consider appeals or rejected mail listed under c.
The inmate and the sender will be informed of any rejection of mail and the
reason for rejection. Any rejected mail will be retained and filed in the
inmate’s personal property file. Each publication will be accepted or rejected
individually.
....
. . . . All mail coming from or being sent to the general public can be opened
and read. If contraband is found it may be confiscated and the inmate advised
of this action. . . .
Outgoing and incoming non-privileged correspondence may be censored
provided a legitimate penological interest exists. A copy of the original
correspondence should be retained.
(Dkt. No. 42-1, at 6-7). UCJ officials have agreed to “abide by and enforce” the new
Correspondence Plan, and have no plans to revive the previous policies (Dkt. No. 42-1, at 3).
Defendants claim that the new Correspondence Plan moots Plaintiff’s Motion for a Preliminary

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Injunction; Plaintiffs contend that their motion remains meritorious even despite the change in
Jail policy.
II.

LEGAL STANDARDS
The Court may grant a preliminary injunction to prevent imminent harm to a party. In

order to merit a preliminary injunction, a plaintiff must prove: (1) a substantial likelihood of
success on the merits, (2) a substantial threat of irreparable injury if the injunction is not issued,
(3) that the threatened injury if the injunction is denied outweighs any harm that will result if the
injunction is granted, and (4) that the grant of an injunction will not disserve the public interest.
Janvey v. Alguire, 647 F.3d 585, 595 (5th Cir. 2011). When the injunction is sought against
“public institutions and public servants” the third and fourth prongs of this test may blend into a
single public interest analysis. Spiegel v. City of Houston, 636 F.2d 997, 1002 (5th Cir. Unit A
Feb. 1981).
The First Amendment to the United States Constitution guarantees freedom of speech and
of the press. U.S. CONST., amend. I. “Publishers who wish to communicate with those who,
through subscription, willingly seek their point of view have a legitimate First Amendment
interest in access to prisoners.” Thornburgh v. Abbott, 490 U.S. 401, 408 (1989). Regulations
affecting the sending of a publication are analyzed under a deferential but “not toothless”
reasonableness standard. Id. at 413-14 (citing Turner v. Safley, 482 U.S. 78, 89 (1987).
Restrictions on these rights must be “reasonably related to legitimate penological interests,” and
those interests must be “unrelated to the suppression of expression.” Id. at 404, 415 (quoting
Turner, 482 U.S. at 89, and Procunier v. Martinez, 416 U.S. 396, 413 (1974)).
Under the Fourteenth Amendment to the United States Constitution, no State may
“deprive any person of life, liberty, or property, without due process of law.” U.S. CONST.,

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amend. XIV. Here, where both senders’ and recipients’ First Amendment rights are at stake, the
Fifth Circuit has recognized due process requirements for “notice and an opportunity to be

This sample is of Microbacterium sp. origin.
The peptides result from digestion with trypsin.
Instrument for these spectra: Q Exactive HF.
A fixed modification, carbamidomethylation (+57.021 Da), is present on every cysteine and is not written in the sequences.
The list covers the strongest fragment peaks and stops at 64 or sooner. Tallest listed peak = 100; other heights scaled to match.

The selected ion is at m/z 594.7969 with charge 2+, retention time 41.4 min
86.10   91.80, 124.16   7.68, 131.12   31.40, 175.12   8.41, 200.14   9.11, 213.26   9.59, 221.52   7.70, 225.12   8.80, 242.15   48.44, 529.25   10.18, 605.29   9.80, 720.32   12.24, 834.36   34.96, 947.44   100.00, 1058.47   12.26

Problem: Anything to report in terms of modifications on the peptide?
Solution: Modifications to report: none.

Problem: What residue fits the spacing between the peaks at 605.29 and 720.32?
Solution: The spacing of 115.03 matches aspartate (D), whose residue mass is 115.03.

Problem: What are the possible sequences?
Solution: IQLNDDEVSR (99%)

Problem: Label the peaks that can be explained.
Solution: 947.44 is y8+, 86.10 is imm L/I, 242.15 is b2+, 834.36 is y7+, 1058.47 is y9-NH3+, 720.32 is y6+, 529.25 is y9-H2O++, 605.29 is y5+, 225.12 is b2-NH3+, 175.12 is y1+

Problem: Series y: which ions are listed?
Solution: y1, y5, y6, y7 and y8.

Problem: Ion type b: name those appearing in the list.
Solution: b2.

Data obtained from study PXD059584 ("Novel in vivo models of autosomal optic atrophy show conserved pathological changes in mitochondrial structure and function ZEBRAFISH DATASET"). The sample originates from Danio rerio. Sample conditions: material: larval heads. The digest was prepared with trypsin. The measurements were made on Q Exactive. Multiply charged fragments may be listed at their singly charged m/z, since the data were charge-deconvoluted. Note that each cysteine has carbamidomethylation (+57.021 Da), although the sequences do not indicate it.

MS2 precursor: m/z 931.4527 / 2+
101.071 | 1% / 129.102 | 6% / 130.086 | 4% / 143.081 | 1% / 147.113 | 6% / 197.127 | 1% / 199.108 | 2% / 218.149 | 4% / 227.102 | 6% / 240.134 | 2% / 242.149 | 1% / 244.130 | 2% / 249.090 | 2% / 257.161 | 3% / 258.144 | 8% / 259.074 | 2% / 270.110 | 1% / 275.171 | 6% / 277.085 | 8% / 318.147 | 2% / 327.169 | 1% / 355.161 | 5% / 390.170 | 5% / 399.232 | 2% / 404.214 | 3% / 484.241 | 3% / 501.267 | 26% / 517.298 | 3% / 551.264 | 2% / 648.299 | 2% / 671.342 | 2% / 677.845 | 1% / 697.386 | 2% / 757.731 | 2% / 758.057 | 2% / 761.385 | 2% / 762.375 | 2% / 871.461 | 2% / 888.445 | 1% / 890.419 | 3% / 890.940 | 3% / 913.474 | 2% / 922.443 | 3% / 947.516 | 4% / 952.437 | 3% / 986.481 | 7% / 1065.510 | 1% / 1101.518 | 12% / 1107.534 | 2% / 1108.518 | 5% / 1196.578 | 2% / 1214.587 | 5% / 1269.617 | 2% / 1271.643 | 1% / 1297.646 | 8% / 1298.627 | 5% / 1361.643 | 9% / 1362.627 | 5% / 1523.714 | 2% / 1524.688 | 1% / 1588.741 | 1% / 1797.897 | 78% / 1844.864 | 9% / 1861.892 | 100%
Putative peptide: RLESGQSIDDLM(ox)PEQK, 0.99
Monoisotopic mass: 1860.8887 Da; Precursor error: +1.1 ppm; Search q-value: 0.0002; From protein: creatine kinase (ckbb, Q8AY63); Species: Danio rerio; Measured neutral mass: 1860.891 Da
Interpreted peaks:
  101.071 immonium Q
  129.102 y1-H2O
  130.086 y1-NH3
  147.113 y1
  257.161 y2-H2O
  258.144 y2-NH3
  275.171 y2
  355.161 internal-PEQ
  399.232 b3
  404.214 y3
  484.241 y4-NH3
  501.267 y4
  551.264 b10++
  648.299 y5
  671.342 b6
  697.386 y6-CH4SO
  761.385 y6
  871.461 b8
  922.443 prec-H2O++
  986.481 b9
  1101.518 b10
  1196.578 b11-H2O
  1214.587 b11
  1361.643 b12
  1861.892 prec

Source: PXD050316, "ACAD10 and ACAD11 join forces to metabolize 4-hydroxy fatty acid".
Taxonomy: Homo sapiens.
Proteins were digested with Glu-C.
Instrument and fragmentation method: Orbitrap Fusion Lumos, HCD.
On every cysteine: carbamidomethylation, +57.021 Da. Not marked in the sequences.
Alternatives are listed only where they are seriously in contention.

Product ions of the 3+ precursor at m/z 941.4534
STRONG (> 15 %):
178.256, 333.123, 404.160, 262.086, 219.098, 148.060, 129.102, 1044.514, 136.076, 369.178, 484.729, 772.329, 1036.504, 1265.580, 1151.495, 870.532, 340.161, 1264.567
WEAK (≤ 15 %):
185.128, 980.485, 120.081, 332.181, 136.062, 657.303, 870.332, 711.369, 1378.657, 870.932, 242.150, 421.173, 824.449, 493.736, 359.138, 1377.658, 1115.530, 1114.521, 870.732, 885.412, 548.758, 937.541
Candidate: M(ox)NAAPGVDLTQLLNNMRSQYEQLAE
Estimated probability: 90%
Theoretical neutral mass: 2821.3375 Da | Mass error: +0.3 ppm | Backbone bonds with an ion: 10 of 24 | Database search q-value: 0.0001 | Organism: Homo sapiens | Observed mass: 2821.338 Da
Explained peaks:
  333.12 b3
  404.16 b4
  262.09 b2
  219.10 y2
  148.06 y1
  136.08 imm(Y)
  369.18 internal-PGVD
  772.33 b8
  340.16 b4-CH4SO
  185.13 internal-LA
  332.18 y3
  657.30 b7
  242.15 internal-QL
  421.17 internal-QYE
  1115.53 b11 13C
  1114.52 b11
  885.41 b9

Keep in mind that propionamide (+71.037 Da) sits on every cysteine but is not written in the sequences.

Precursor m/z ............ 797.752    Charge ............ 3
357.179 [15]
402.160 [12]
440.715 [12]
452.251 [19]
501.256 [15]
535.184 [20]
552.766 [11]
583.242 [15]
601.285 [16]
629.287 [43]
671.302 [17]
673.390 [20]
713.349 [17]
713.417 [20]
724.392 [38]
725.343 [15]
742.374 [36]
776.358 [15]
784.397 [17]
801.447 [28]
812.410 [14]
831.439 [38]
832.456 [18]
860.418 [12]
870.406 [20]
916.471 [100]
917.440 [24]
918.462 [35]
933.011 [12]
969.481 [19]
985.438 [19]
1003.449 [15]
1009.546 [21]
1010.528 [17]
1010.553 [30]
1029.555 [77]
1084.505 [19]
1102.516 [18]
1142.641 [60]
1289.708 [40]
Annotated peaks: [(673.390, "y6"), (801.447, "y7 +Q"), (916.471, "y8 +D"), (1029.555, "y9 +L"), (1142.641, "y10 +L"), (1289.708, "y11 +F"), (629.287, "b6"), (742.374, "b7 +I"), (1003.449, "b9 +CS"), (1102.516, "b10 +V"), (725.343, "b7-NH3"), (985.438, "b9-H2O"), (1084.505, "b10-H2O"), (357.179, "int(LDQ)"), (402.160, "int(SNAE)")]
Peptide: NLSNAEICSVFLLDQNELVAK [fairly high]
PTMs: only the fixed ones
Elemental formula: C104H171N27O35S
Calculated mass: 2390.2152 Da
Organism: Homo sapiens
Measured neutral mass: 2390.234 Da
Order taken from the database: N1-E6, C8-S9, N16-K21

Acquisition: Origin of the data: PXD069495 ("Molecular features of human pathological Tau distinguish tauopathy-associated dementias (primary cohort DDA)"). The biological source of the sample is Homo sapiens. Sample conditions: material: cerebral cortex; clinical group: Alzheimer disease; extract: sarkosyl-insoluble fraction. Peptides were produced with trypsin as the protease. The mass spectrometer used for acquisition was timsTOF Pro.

heard” with respect to each. Prison Legal News v. Livingston, 683 F.3d 201, 222 (5th Cir. 2012);
accord Prison Legal News v. Lehman, 397 F.3d 692, 699 (9th Cir. 2005); Jacklovich v. Simmons,
392 F.3d 420, 433 (10th Cir. 2004); Prison Legal News v. Cook, 238 F.3d 1145, 1152-53 (9th
Cir. 2001); Montcalm Publ’g Co. v. Beck, 80 F.3d 105, 109 (4th Cir. 1996). These procedural
protections need not extend to duplicative determinations of parties’ rights, but may require that
parties objecting to censorship be allowed to participate in any appeals process. See Livingston,
683 F.3d at 223-24.
The Texas Constitution’s free speech provisions extend further than the First Amendment
to the United States Constitution. See Davenport v. Garcia, 834 Sw.2d 4, 10 (Tex. 1992).
Plaintiff suggests that the Jail’s Correspondence Plan effects a prior restraint on speech,
presumptively prohibited by the Texas Constitution (Dkt. No. 2, at 7). No authority known to
the Court suggests that such a result would be consistent with Texas law. In the absence of
authority to the contrary, it seems only reasonable to assume that the provisions of the United
States and Texas Constitutions should be interpreted in parallel; which this Court now
undertakes to do.
III.

ANALYSIS
The evidence suggests that at least some of PLN’s correspondence with prisoners has

been withheld from its intended recipients, depriving Plaintiff of its First Amendment rights
without due process of law. Though a clear improvement over the past, the Court believes that
UCJ’s revised Correspondence Plan still falls short of establishing the minimum procedural
safeguards constitutionally required to protect PLN’s First and Fourteenth Amendment rights.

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Accordingly, in the Court’s view, PLN is likely to prevail on the merits of its case; UCJ’s current
policy threatens imminent and irreparable harm; and the balance of equities tilts clearly toward
an injunction. Such being the case, the Court finds that a preliminary injunction is appropriate
here.